The desire to simplify this writing system is almost intuitive. Chinese teachers often dole out penalties to poorly performing students such as ordering them to write their name in characters 100 times. For this punishment, anyone called Ding Yi is the luckiest because this name requires just three strokes for both the given and family names. At the other extreme there can be 30 strokes in a name.

Nowadays, it is common for authors, when signing hundreds of autographs in one sitting, to adopt a cursive style of calligraphy that allows you to skip and combine strokes.

But for students, this simplified writing style isn't allowed and in fact would be regarded as something akin to a spelling mistake.

Now there are generally two ways to input Chinese characters on a standard keyboard: one is a system that turns each character into a sequence of usually four numerals, a system for which one has to memorize a set of rules and use regularly to be fast; and the other is pinyin, a form of Romanization that enables you to read out each character. If you know how a character is pronounced in Putonghua, the pinyin input is intuitive even though it requires another step of selecting the right character from a lineup of homonyms. According to one survey, 90 percent of all users depend on this method.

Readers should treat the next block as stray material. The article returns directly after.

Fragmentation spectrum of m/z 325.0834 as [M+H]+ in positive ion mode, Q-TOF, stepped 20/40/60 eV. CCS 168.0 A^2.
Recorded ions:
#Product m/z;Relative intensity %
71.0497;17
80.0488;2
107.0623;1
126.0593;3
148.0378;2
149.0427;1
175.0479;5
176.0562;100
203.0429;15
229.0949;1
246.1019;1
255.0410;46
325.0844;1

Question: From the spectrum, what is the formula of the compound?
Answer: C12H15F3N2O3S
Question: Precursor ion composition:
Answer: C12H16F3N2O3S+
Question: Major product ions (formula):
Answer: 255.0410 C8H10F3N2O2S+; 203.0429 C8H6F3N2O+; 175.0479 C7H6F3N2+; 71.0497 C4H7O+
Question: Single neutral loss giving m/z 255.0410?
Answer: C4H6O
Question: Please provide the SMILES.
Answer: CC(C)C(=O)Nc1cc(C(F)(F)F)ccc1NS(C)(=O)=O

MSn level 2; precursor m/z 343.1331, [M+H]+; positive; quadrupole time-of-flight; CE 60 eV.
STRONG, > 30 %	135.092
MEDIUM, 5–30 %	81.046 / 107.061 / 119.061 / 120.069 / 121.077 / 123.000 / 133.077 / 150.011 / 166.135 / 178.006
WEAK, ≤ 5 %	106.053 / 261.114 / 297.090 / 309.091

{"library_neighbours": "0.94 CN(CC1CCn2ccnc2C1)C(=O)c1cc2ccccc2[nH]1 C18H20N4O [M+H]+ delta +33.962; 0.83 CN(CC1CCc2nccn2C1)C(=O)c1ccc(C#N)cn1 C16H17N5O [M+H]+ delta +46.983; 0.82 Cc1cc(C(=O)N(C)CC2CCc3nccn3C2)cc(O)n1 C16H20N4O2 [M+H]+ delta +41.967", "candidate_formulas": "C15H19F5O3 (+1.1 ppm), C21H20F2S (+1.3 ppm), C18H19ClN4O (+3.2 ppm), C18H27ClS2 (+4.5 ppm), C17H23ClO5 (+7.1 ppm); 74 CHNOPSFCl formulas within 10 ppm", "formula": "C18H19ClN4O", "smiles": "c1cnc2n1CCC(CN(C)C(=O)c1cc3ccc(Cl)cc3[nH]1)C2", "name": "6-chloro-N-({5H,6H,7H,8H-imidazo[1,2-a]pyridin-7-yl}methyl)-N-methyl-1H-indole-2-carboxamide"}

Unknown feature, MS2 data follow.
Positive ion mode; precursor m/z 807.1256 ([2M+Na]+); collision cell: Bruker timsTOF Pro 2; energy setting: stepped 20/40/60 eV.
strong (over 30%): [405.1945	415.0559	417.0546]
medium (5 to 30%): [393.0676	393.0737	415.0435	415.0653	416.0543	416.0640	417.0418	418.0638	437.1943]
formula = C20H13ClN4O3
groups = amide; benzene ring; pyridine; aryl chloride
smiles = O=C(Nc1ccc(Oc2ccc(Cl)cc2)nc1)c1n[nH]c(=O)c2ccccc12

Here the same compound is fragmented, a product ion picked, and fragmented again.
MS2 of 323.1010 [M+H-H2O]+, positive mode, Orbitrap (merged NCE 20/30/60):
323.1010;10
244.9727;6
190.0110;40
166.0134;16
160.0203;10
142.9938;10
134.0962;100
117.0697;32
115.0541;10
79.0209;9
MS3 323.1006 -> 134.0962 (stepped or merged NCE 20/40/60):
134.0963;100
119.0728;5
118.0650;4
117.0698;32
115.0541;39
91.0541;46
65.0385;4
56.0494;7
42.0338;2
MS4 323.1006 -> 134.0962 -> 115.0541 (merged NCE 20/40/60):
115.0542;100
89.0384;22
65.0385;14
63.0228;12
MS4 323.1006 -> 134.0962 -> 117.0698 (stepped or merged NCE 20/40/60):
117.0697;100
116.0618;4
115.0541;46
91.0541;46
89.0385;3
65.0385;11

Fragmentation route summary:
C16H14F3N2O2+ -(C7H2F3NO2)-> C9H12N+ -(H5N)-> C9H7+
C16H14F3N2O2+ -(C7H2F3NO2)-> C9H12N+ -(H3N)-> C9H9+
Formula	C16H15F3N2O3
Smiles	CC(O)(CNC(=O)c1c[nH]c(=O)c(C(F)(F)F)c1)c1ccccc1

An emerging exception is the use of touch screen for handwriting each character, prompting several look-alike characters to appear from which you can then select the right one. People who don't speak correct Putonghua or have never learned pinyin, mostly those of an older generation, have found this useful.

Three decades of widespread use of personal computers and gadgets have effected a dichotomy between the skill of recognizing characters and that of handwriting them. Selecting the right homonym out of say two dozen choices is easier than writing the correct strokes.

In my line of work, handwriting still comes in handy. When I interview people, I use a notebook instead of a computer and often use pinyin for words whose strokes elude me. These are just pointers to remind me of words when I return to my notes later.

On the rare occasion I have to leave a handwritten note for someone I sometimes resort to my cellphone for a pinyin-enabled display of the characters — not esoteric ones, mind you — to avoid looking unprofessional with pinyin spliced into a sentence of Chinese characters.